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Profiting from purchasing programs
Everyone is a buyer of goods, but many who take on the task in their hotels do not understand how to get the best out of supplier relationships and associated purchases.
People either seem to love to negotiate or abhor doing so. Some are quite good at it, and some just think they are. Everyone is a buyer of goods, but many who take on the task in their hotels do not understand how to get the best out of supplier relationships and associated purchases.
Why work with established purchasing programs? The first reason is the market. As suppliers face increased pressure from chains and groups to decrease costs (including pressures due to consolidation), unaffiliated and non-contracted market pricing and margins must increase to balance the equation and keep suppliers profitable.
The operational factors may not be as immediately obvious. It takes time to understand a supplier and for them to understand you. Without this, you probably won’t get the most out of the relationship. Ask yourself: Do you or your general manager really have the specific knowledge about the suppliers’ business models and the skills required to negotiate each purchase you make effectively? Could that time not be better used focused on generating business and running your hotel?
Group purchasing in the hotel industry, whether affiliated with hotel brands or otherwise, is meant to address these issues. Ideally, utilizing these established relationships should save money in several specific areas of your business, and in some cases, even for the largest of entities.
There are a host of reasons why hotels overpay, even when aligned to these available pricing programs. The most common reason is that the hotel owner/manager doesn’t take the time to get to know the programs and vendors available to them. Some just like to do their own shopping and make their own deals. Some believe they are better at buying than those arranging agreements for potentially hundreds or thousands of properties, or may have had bad experiences in the past with a brand or organization. There is a misconception, as well, that the relationship between supplier and hotel will not be as strong if operating in conjunction with an established program.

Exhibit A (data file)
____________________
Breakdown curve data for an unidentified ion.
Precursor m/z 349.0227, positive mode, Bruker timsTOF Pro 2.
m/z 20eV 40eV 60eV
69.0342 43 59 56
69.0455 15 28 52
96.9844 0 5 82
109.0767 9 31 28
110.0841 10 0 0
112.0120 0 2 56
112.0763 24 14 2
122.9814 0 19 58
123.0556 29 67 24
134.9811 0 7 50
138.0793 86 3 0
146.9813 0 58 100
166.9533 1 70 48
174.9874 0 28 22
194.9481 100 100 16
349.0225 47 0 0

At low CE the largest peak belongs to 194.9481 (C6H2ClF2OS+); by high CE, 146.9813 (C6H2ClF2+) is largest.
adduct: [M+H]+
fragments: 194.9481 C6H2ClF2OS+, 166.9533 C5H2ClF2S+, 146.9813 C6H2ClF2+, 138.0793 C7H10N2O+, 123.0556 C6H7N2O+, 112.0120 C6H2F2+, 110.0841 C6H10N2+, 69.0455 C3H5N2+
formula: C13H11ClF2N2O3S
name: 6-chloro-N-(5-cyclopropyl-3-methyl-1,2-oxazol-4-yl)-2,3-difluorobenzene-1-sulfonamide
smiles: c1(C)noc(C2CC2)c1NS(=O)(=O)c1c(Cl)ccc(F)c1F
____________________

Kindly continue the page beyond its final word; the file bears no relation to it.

Hotel operators often don’t know that the lower price they receive is a result of the purchasing group arranging such on their behalf already. Conversely in some cases, hoteliers mistakenly assume that they will get the same arrangements, even when they deal with different people at the supplier’s company or through third parties. While not every purchasing agreement made by others may be right for your situation, invest the time to understand what is available to you and ensure that any of your management and staff who may be involved in ordering are aware of those programs as well. It will likely be one of the best long-term ROIs you can get for a half hour of your time.
Common purchasing mistakes:
•See vendors as adversaries to be ‘beaten’;
•Assume all offerings are equal and focus only on price;
•Request quotes without having discussions about your needs and options that may be available;
•Belief that you are getting the best pricing because of the length of your relationship with a company;
•Lack of awareness of procedures in place when dealing with a vendor to ensure they get the right answers (and pricing);
•Having a mentality of “if it’s not broke, don’t fix it”; and
•Not knowing what you do not know.
•Talk to the people that are there to help you. You don’t need to follow their advice, but if you’re working with the right group, it will always be worth the time.
•Read all the materials sent to you and ask questions if you don’t understand elements.
•Manage your buying reputation. You may be surprised to hear so, but you likely have one and it undoubtedly affects how suppliers work with you.
Jason Cheskes has been both an operator and a vendor. He is president of Above The Line Solutions, and is considered an authority on group purchasing organizations in Canada. Jason@abovethelinesolutions.com